One of the key risks identified by the Asset Allocation Committee (“the AAC” or “the Committee”) is stretched valuations in secular growth stocks, particularly in the technology sector. At the same time, it has maintained its overweight view on private equity.

Private equity tends to be relatively highly exposed to growth and technology and the coronavirus crisis has reinforced that tendency. For more than nine months, private equity managers have bought almost no companies that are negatively exposed to the crisis. High-quality health care and technology businesses have become dominant in portfolios, and valuations are correspondingly high.

How does the Committee reconcile these views?

First, the risk the AAC has identified in public growth stocks is the risk of volatility associated with interest rate sensitivity. By definition, investors expect growth companies’ earnings to be meaningfully higher in the future than today. That means a larger proportion of their expected earnings is subject to many years’ worth of discounting—making their present value more sensitive to changes in the discount rate. Privately held companies are less exposed to that risk, not least because their prices are marked once a quarter rather than once a second. In addition, the tendency of independent valuations to rise as a private equity manager prepares for an exit suggests that private companies are generally undervalued relative to their publicly traded peers.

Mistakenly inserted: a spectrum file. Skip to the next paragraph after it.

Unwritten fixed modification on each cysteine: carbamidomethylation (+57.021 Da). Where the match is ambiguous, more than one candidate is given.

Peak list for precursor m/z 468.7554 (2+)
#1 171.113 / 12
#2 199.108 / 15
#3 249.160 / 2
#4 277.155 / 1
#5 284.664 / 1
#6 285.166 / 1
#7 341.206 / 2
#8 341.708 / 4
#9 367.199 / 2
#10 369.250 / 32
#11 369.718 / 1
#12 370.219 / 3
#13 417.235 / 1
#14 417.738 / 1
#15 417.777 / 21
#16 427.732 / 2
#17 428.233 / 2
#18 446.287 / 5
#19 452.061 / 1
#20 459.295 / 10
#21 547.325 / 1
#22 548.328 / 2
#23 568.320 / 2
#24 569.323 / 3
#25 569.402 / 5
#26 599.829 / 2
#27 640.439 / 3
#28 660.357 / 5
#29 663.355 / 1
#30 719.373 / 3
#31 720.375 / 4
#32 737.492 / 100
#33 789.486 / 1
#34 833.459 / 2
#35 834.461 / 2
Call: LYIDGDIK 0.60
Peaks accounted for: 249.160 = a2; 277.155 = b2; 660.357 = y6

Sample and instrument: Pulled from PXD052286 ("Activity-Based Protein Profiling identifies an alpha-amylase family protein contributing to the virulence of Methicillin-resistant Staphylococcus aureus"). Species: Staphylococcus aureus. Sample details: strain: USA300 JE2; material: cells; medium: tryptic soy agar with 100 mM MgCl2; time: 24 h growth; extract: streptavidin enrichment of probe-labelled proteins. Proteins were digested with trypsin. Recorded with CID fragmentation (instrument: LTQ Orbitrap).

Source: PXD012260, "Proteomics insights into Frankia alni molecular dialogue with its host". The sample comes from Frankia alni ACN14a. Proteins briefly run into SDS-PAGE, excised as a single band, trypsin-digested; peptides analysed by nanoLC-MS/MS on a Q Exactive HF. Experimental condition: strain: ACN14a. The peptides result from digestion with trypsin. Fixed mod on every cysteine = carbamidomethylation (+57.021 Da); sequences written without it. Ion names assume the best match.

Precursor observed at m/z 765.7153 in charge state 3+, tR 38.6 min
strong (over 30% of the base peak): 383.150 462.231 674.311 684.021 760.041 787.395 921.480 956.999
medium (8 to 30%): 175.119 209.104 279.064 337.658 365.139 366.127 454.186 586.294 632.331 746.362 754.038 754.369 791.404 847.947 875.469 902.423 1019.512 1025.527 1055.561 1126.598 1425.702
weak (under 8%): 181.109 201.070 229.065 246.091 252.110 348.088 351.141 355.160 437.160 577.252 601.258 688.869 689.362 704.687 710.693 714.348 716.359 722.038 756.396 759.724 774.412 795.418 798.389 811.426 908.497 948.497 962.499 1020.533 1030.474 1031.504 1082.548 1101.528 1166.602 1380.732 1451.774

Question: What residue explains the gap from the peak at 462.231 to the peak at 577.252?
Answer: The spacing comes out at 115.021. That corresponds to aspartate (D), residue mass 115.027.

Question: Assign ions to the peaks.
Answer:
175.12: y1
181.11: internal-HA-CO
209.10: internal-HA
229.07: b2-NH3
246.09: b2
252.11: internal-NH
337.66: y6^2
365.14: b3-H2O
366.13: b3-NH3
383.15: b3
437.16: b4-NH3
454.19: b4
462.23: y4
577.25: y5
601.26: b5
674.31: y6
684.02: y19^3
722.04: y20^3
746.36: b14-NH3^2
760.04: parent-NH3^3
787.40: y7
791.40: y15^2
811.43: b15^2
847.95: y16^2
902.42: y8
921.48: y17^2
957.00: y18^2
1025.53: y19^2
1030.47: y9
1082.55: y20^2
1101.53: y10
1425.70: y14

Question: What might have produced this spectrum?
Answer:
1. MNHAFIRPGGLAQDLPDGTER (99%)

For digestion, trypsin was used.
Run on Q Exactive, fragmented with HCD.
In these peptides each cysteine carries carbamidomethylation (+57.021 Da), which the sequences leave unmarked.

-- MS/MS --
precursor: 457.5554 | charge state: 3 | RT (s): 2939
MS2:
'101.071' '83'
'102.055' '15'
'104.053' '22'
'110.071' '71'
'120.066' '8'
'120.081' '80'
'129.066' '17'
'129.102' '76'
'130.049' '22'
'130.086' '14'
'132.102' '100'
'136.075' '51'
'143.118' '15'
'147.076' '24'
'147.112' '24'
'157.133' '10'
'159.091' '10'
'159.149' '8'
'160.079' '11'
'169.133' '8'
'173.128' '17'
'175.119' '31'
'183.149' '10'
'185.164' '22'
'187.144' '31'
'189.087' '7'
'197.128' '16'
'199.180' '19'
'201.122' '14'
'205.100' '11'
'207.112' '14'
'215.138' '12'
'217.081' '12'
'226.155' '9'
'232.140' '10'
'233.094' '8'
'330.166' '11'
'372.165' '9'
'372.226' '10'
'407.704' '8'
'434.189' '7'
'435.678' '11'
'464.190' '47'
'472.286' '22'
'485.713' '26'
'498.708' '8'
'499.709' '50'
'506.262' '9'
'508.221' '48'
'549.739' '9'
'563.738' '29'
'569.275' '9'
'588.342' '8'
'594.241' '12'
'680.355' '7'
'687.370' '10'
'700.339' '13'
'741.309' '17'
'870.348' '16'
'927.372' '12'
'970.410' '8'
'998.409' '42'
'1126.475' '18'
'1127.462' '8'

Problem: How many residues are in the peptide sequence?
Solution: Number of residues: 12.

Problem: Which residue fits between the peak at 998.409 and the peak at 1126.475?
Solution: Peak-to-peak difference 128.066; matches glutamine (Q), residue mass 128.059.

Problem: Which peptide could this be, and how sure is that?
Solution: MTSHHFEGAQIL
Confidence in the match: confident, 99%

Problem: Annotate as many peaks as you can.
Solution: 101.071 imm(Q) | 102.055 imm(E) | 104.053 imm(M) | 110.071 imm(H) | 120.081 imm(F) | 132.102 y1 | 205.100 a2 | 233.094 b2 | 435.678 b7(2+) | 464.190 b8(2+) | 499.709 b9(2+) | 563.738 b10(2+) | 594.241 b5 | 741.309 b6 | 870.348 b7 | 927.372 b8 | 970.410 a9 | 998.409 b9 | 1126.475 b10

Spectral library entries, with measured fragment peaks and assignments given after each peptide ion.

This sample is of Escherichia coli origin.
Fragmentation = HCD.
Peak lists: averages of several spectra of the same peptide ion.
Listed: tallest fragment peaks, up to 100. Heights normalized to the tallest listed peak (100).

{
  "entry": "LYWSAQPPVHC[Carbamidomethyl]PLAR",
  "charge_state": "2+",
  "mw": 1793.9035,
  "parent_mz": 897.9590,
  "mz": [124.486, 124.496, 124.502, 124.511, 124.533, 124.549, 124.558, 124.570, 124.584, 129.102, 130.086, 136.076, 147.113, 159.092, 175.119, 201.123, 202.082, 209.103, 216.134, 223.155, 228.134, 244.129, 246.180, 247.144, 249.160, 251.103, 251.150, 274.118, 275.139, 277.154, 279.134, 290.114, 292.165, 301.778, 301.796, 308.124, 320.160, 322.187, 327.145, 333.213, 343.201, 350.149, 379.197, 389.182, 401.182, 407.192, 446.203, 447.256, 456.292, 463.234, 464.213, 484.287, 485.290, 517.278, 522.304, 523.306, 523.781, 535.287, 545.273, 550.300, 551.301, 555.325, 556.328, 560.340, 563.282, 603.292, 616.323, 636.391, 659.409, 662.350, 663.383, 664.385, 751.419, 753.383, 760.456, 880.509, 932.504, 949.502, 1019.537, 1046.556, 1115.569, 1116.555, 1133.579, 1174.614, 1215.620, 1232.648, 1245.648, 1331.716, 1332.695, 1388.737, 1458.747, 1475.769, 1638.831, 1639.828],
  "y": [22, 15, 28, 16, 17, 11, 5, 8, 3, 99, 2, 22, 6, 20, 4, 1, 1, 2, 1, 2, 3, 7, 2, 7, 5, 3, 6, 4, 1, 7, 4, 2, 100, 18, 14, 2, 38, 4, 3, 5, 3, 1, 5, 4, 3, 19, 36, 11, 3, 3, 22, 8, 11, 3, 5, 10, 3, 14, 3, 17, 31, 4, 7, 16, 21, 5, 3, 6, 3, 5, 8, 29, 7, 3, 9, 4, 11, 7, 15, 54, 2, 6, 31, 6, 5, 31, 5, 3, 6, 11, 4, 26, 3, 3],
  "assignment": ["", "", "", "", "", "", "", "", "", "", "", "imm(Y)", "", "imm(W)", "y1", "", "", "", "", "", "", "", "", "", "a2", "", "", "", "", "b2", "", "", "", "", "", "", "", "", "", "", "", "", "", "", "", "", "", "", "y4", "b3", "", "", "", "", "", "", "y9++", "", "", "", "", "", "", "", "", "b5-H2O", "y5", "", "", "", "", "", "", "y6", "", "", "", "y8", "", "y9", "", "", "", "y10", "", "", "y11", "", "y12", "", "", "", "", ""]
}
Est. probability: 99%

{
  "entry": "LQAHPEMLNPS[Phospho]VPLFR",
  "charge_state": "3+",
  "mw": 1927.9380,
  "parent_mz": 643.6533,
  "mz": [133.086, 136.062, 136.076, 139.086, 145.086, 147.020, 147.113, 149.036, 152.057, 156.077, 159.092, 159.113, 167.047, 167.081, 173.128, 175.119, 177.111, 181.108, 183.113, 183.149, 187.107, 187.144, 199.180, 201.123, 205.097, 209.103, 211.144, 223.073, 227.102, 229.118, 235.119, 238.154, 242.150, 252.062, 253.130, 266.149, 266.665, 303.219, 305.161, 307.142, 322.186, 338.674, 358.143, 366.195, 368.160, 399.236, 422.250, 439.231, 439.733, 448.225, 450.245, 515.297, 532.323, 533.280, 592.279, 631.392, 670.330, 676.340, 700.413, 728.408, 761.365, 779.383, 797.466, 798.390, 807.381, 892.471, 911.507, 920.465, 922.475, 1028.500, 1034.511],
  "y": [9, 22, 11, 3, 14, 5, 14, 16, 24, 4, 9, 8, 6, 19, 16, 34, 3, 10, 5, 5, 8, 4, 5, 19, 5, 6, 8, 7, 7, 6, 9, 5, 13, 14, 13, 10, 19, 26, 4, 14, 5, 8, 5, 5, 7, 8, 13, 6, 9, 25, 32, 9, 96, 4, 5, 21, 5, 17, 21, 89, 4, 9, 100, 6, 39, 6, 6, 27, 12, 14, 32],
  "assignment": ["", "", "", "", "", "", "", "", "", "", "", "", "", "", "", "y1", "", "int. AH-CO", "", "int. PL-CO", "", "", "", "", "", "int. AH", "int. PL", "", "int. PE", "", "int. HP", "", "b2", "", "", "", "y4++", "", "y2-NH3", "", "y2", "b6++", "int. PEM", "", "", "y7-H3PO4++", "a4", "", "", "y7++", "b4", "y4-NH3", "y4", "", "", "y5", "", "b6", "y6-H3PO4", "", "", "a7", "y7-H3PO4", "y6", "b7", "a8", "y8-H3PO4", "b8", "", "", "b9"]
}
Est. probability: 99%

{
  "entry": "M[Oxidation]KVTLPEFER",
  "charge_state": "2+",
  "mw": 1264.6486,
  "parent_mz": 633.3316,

Second, private equity managers have many more tools than public equity managers with which to mitigate valuation risk. If a private equity fund pays a high multiple for a company’s future earnings, one way to reduce that multiple is to help the business grow its future earnings faster through operational enhancements and financial efficiency—the signature skillset of a good private equity manager.